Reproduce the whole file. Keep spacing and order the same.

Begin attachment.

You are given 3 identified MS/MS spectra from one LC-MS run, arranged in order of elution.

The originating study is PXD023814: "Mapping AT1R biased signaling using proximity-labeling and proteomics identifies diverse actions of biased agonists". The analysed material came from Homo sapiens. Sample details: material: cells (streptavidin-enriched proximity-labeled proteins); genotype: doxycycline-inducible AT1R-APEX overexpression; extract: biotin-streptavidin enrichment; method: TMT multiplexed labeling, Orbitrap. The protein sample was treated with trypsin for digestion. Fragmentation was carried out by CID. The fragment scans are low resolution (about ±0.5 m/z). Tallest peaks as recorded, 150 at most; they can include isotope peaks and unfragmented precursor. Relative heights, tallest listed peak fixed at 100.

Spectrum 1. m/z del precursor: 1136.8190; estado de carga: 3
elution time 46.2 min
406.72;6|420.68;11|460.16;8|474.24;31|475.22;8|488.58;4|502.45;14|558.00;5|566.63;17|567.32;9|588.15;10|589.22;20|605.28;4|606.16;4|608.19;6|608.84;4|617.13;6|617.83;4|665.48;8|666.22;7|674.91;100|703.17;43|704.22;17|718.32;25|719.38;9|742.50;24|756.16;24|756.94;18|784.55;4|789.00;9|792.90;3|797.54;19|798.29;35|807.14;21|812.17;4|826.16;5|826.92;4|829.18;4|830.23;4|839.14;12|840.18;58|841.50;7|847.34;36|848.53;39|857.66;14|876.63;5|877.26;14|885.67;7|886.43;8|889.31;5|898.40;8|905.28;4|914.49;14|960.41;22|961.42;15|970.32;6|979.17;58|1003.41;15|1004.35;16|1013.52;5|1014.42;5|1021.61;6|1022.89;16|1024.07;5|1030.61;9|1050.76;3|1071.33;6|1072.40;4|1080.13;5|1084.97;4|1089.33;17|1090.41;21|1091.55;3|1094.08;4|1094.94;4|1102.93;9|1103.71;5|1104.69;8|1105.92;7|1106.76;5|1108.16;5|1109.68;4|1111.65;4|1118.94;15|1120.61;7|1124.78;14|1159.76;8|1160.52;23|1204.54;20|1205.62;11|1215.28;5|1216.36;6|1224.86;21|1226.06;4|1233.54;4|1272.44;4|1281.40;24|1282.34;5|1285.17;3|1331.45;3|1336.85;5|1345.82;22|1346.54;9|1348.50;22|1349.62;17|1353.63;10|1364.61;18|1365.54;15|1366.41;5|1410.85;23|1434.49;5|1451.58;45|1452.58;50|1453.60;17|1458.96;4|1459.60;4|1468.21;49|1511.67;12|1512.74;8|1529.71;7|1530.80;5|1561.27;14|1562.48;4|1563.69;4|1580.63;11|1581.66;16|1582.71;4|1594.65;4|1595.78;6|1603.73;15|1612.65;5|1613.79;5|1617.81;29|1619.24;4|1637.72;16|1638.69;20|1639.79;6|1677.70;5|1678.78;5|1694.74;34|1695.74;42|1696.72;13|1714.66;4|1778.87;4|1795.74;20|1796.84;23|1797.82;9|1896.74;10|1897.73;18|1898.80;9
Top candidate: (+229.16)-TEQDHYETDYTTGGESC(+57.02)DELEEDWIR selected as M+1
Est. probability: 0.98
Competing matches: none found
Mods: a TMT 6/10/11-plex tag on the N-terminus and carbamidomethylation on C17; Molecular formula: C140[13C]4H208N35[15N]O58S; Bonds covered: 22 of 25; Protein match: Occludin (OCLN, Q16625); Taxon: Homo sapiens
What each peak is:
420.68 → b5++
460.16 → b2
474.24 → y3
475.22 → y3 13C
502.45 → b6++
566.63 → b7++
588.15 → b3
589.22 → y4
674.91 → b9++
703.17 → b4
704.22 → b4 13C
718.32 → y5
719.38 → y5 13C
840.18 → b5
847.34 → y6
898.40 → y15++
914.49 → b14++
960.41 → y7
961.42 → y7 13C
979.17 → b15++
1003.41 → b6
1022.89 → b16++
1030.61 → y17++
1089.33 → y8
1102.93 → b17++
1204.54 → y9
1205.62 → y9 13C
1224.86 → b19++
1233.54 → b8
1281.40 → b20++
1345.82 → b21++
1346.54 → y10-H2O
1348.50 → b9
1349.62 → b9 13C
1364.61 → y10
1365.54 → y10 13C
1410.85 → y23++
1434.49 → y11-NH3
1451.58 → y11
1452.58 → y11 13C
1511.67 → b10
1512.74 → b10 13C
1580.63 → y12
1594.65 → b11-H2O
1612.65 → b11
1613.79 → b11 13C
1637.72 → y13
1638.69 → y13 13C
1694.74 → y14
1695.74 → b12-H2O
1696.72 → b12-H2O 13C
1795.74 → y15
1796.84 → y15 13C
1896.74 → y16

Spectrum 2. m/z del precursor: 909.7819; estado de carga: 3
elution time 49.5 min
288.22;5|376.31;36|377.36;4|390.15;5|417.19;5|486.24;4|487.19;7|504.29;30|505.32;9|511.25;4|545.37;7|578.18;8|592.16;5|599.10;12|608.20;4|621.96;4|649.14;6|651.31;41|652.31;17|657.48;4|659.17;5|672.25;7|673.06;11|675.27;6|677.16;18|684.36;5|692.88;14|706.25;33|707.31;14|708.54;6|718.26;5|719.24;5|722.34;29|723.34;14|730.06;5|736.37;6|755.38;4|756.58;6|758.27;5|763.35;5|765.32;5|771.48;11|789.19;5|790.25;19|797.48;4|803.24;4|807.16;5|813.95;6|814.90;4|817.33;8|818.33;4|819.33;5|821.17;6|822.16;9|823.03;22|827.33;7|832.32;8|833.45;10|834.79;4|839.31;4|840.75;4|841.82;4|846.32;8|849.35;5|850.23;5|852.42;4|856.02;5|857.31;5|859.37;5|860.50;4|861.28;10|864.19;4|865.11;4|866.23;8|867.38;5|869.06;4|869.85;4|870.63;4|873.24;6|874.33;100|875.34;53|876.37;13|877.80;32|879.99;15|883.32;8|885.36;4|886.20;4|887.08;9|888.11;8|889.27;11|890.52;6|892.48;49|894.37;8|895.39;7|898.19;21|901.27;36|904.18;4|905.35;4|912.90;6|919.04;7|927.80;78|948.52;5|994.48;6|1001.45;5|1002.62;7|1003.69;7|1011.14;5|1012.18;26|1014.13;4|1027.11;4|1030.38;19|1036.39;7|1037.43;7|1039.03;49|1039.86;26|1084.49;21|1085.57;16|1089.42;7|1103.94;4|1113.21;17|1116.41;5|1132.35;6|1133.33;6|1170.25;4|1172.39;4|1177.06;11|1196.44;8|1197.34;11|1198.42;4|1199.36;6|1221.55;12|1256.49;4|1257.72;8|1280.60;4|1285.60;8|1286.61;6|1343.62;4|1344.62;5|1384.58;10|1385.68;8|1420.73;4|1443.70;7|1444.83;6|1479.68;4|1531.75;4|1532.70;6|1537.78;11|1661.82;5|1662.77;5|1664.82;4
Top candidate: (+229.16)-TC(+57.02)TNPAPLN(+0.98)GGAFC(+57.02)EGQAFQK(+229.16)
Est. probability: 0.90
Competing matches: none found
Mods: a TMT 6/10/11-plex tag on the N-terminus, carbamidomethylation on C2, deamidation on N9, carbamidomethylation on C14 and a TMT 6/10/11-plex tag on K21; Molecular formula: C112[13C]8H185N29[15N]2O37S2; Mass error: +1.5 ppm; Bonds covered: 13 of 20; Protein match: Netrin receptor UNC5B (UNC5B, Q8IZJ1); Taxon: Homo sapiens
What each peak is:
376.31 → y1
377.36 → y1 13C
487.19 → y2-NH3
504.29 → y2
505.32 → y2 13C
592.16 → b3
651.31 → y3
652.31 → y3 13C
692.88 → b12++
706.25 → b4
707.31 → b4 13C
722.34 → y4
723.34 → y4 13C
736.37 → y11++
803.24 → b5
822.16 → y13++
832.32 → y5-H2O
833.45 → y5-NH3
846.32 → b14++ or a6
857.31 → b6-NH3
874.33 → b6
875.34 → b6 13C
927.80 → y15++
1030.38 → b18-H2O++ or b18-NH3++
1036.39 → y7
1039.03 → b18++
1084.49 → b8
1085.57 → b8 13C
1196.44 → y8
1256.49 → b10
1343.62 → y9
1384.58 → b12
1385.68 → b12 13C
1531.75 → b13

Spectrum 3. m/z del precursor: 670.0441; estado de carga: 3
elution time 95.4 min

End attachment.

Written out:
You are given 3 identified MS/MS spectra from one LC-MS run, arranged in order of elution.

The originating study is PXD023814: "Mapping AT1R biased signaling using proximity-labeling and proteomics identifies diverse actions of biased agonists". The analysed material came from Homo sapiens. Sample details: material: cells (streptavidin-enriched proximity-labeled proteins); genotype: doxycycline-inducible AT1R-APEX overexpression; extract: biotin-streptavidin enrichment; method: TMT multiplexed labeling, Orbitrap. The protein sample was treated with trypsin for digestion. Fragmentation was carried out by CID. The fragment scans are low resolution (about ±0.5 m/z). Tallest peaks as recorded, 150 at most; they can include isotope peaks and unfragmented precursor. Relative heights, tallest listed peak fixed at 100.

Spectrum 1. m/z del precursor: 1136.8190; estado de carga: 3
elution time 46.2 min
406.72;6|420.68;11|460.16;8|474.24;31|475.22;8|488.58;4|502.45;14|558.00;5|566.63;17|567.32;9|588.15;10|589.22;20|605.28;4|606.16;4|608.19;6|608.84;4|617.13;6|617.83;4|665.48;8|666.22;7|674.91;100|703.17;43|704.22;17|718.32;25|719.38;9|742.50;24|756.16;24|756.94;18|784.55;4|789.00;9|792.90;3|797.54;19|798.29;35|807.14;21|812.17;4|826.16;5|826.92;4|829.18;4|830.23;4|839.14;12|840.18;58|841.50;7|847.34;36|848.53;39|857.66;14|876.63;5|877.26;14|885.67;7|886.43;8|889.31;5|898.40;8|905.28;4|914.49;14|960.41;22|961.42;15|970.32;6|979.17;58|1003.41;15|1004.35;16|1013.52;5|1014.42;5|1021.61;6|1022.89;16|1024.07;5|1030.61;9|1050.76;3|1071.33;6|1072.40;4|1080.13;5|1084.97;4|1089.33;17|1090.41;21|1091.55;3|1094.08;4|1094.94;4|1102.93;9|1103.71;5|1104.69;8|1105.92;7|1106.76;5|1108.16;5|1109.68;4|1111.65;4|1118.94;15|1120.61;7|1124.78;14|1159.76;8|1160.52;23|1204.54;20|1205.62;11|1215.28;5|1216.36;6|1224.86;21|1226.06;4|1233.54;4|1272.44;4|1281.40;24|1282.34;5|1285.17;3|1331.45;3|1336.85;5|1345.82;22|1346.54;9|1348.50;22|1349.62;17|1353.63;10|1364.61;18|1365.54;15|1366.41;5|1410.85;23|1434.49;5|1451.58;45|1452.58;50|1453.60;17|1458.96;4|1459.60;4|1468.21;49|1511.67;12|1512.74;8|1529.71;7|1530.80;5|1561.27;14|1562.48;4|1563.69;4|1580.63;11|1581.66;16|1582.71;4|1594.65;4|1595.78;6|1603.73;15|1612.65;5|1613.79;5|1617.81;29|1619.24;4|1637.72;16|1638.69;20|1639.79;6|1677.70;5|1678.78;5|1694.74;34|1695.74;42|1696.72;13|1714.66;4|1778.87;4|1795.74;20|1796.84;23|1797.82;9|1896.74;10|1897.73;18|1898.80;9
Top candidate: (+229.16)-TEQDHYETDYTTGGESC(+57.02)DELEEDWIR selected as M+1
Est. probability: 0.98
Competing matches: none found
Mods: a TMT 6/10/11-plex tag on the N-terminus and carbamidomethylation on C17; Molecular formula: C140[13C]4H208N35[15N]O58S; Bonds covered: 22 of 25; Protein match: Occludin (OCLN, Q16625); Taxon: Homo sapiens
What each peak is:
420.68 → b5++
460.16 → b2
474.24 → y3
475.22 → y3 13C
502.45 → b6++
566.63 → b7++
588.15 → b3
589.22 → y4
674.91 → b9++
703.17 → b4
704.22 → b4 13C
718.32 → y5
719.38 → y5 13C
840.18 → b5
847.34 → y6
898.40 → y15++
914.49 → b14++
960.41 → y7
961.42 → y7 13C
979.17 → b15++
1003.41 → b6
1022.89 → b16++
1030.61 → y17++
1089.33 → y8
1102.93 → b17++
1204.54 → y9
1205.62 → y9 13C
1224.86 → b19++
1233.54 → b8
1281.40 → b20++
1345.82 → b21++
1346.54 → y10-H2O
1348.50 → b9
1349.62 → b9 13C
1364.61 → y10
1365.54 → y10 13C
1410.85 → y23++
1434.49 → y11-NH3
1451.58 → y11
1452.58 → y11 13C
1511.67 → b10
1512.74 → b10 13C
1580.63 → y12
1594.65 → b11-H2O
1612.65 → b11
1613.79 → b11 13C
1637.72 → y13
1638.69 → y13 13C
1694.74 → y14
1695.74 → b12-H2O
1696.72 → b12-H2O 13C
1795.74 → y15
1796.84 → y15 13C
1896.74 → y16

Spectrum 2. m/z del precursor: 909.7819; estado de carga: 3
elution time 49.5 min
288.22;5|376.31;36|377.36;4|390.15;5|417.19;5|486.24;4|487.19;7|504.29;30|505.32;9|511.25;4|545.37;7|578.18;8|592.16;5|599.10;12|608.20;4|621.96;4|649.14;6|651.31;41|652.31;17|657.48;4|659.17;5|672.25;7|673.06;11|675.27;6|677.16;18|684.36;5|692.88;14|706.25;33|707.31;14|708.54;6|718.26;5|719.24;5|722.34;29|723.34;14|730.06;5|736.37;6|755.38;4|756.58;6|758.27;5|763.35;5|765.32;5|771.48;11|789.19;5|790.25;19|797.48;4|803.24;4|807.16;5|813.95;6|814.90;4|817.33;8|818.33;4|819.33;5|821.17;6|822.16;9|823.03;22|827.33;7|832.32;8|833.45;10|834.79;4|839.31;4|840.75;4|841.82;4|846.32;8|849.35;5|850.23;5|852.42;4|856.02;5|857.31;5|859.37;5|860.50;4|861.28;10|864.19;4|865.11;4|866.23;8|867.38;5|869.06;4|869.85;4|870.63;4|873.24;6|874.33;100|875.34;53|876.37;13|877.80;32|879.99;15|883.32;8|885.36;4|886.20;4|887.08;9|888.11;8|889.27;11|890.52;6|892.48;49|894.37;8|895.39;7|898.19;21|901.27;36|904.18;4|905.35;4|912.90;6|919.04;7|927.80;78|948.52;5|994.48;6|1001.45;5|1002.62;7|1003.69;7|1011.14;5|1012.18;26|1014.13;4|1027.11;4|1030.38;19|1036.39;7|1037.43;7|1039.03;49|1039.86;26|1084.49;21|1085.57;16|1089.42;7|1103.94;4|1113.21;17|1116.41;5|1132.35;6|1133.33;6|1170.25;4|1172.39;4|1177.06;11|1196.44;8|1197.34;11|1198.42;4|1199.36;6|1221.55;12|1256.49;4|1257.72;8|1280.60;4|1285.60;8|1286.61;6|1343.62;4|1344.62;5|1384.58;10|1385.68;8|1420.73;4|1443.70;7|1444.83;6|1479.68;4|1531.75;4|1532.70;6|1537.78;11|1661.82;5|1662.77;5|1664.82;4
Top candidate: (+229.16)-TC(+57.02)TNPAPLN(+0.98)GGAFC(+57.02)EGQAFQK(+229.16)
Est. probability: 0.90
Competing matches: none found
Mods: a TMT 6/10/11-plex tag on the N-terminus, carbamidomethylation on C2, deamidation on N9, carbamidomethylation on C14 and a TMT 6/10/11-plex tag on K21; Molecular formula: C112[13C]8H185N29[15N]2O37S2; Mass error: +1.5 ppm; Bonds covered: 13 of 20; Protein match: Netrin receptor UNC5B (UNC5B, Q8IZJ1); Taxon: Homo sapiens
What each peak is:
376.31 → y1
377.36 → y1 13C
487.19 → y2-NH3
504.29 → y2
505.32 → y2 13C
592.16 → b3
651.31 → y3
652.31 → y3 13C
692.88 → b12++
706.25 → b4
707.31 → b4 13C
722.34 → y4
723.34 → y4 13C
736.37 → y11++
803.24 → b5
822.16 → y13++
832.32 → y5-H2O
833.45 → y5-NH3
846.32 → b14++ or a6
857.31 → b6-NH3
874.33 → b6
875.34 → b6 13C
927.80 → y15++
1030.38 → b18-H2O++ or b18-NH3++
1036.39 → y7
1039.03 → b18++
1084.49 → b8
1085.57 → b8 13C
1196.44 → y8
1256.49 → b10
1343.62 → y9
1384.58 → b12
1385.68 → b12 13C
1531.75 → b13

Spectrum 3. m/z del precursor: 670.0441; estado de carga: 3
elution time 95.4 min